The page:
How Ms. Marvel’s Directors Brought Flair and Fandom to the Show’s Action

How Ms. Marvel’s Directors Brought Flair and Fandom to the Show’s Action

Ever since their major debut in Hollywood with Bad Boys for Life, Adil El Arbi and Bilall Fallah have become a directing duo to watch. These days, they’re not only working with Marvel Studios on Ms. Marvel but also helming DC Comics’ Batgirl for HBO Max. We recently caught up with them before the premiere of their latest — they helmed the first and last episodes of Ms. Marvel on Disney+ — and asked them about bringing their signature explosive flair to the long-awaited adaptation of the Marvel comic created by Sana Amanat.

Sabina Graves, Gizmodo: You’re known for bold action movies, like Bad Boys for Life, and here we get to see you tap into that with teen characters. What were your most enticing and persuasive selling points to get what you wanted to see [in Ms. Marvel’s AvengerCon sequence], as far as set pieces and action sequences?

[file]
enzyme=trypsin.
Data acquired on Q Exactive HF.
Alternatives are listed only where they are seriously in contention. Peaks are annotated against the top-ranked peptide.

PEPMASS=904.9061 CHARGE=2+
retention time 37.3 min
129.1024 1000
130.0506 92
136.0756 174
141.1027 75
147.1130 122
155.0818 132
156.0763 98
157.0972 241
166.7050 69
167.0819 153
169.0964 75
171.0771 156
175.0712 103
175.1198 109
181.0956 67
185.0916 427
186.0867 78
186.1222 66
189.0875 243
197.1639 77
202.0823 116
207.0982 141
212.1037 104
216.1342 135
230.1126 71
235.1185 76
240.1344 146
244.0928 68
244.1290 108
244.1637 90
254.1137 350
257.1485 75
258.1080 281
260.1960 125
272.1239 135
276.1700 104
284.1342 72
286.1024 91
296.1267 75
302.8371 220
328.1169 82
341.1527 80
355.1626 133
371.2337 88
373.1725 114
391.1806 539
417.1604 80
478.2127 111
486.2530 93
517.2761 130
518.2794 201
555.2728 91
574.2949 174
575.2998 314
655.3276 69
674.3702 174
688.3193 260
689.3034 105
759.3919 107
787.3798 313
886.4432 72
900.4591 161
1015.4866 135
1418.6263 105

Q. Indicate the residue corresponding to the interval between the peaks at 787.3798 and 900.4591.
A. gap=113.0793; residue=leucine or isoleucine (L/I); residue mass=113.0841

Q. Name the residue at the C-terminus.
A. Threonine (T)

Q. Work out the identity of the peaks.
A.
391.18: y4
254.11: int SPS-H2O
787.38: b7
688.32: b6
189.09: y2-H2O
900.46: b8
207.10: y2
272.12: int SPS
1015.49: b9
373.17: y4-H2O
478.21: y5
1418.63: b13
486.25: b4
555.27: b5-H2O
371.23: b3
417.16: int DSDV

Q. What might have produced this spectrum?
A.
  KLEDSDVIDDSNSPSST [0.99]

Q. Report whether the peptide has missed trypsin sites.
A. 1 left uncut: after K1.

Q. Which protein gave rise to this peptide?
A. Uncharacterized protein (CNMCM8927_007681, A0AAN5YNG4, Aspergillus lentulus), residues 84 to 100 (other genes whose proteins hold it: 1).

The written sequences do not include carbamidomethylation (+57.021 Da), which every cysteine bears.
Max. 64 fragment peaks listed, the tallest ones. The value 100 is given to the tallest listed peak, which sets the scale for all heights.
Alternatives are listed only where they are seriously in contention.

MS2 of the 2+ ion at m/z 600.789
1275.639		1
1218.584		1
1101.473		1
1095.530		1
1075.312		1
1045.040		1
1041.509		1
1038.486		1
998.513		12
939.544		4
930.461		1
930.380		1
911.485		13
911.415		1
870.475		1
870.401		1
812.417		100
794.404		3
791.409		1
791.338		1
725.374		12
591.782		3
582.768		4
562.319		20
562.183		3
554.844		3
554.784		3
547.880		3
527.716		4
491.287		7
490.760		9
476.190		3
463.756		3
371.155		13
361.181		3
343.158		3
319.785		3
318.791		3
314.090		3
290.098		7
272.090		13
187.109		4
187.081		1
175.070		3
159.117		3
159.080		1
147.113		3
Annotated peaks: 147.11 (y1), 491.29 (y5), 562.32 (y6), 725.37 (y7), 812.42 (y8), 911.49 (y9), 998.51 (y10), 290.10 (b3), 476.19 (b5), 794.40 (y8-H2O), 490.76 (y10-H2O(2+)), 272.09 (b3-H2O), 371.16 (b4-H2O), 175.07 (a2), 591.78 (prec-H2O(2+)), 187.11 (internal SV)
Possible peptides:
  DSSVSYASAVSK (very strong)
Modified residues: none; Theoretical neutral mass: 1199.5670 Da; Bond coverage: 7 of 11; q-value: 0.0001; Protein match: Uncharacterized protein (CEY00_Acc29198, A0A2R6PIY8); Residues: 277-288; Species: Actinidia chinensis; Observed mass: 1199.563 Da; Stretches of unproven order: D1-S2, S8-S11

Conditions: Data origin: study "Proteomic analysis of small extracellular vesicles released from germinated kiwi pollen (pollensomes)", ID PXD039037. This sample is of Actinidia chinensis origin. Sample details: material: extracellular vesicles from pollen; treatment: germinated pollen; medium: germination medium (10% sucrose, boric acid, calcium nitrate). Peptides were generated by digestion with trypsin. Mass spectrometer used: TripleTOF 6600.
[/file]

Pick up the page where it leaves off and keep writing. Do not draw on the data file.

Bilall Fallah: AvengerCon for us was the most fun set. We’re just like the luckiest fanboys in the world. And you know when we were all on the set, we were taking selfies and playing with all the toys. So it was just an extremely fun thing to do because this is our homage to all the Marvel fans. You know, Kamala Khan herself is a fan of the Avengers and Captain Marvel is her favourite. And so this is our homage to the fans, because they make the Marvel Universe so big and make superheroes really exist. So that’s how we started to design it with our production team. Like fans, we put a lot of Easter eggs and created that moment with that Ant-Man head that rolls — [it’s] like Spielberg.

Gizmodo: Yes! You had to have that Raiders of the Lost Ark moment.

Adil El Arbi: Like the Indiana Jones film. Spielberg OG. So, you know it had to be there. And they were just great fun to have this big, ginormous set piece at the end.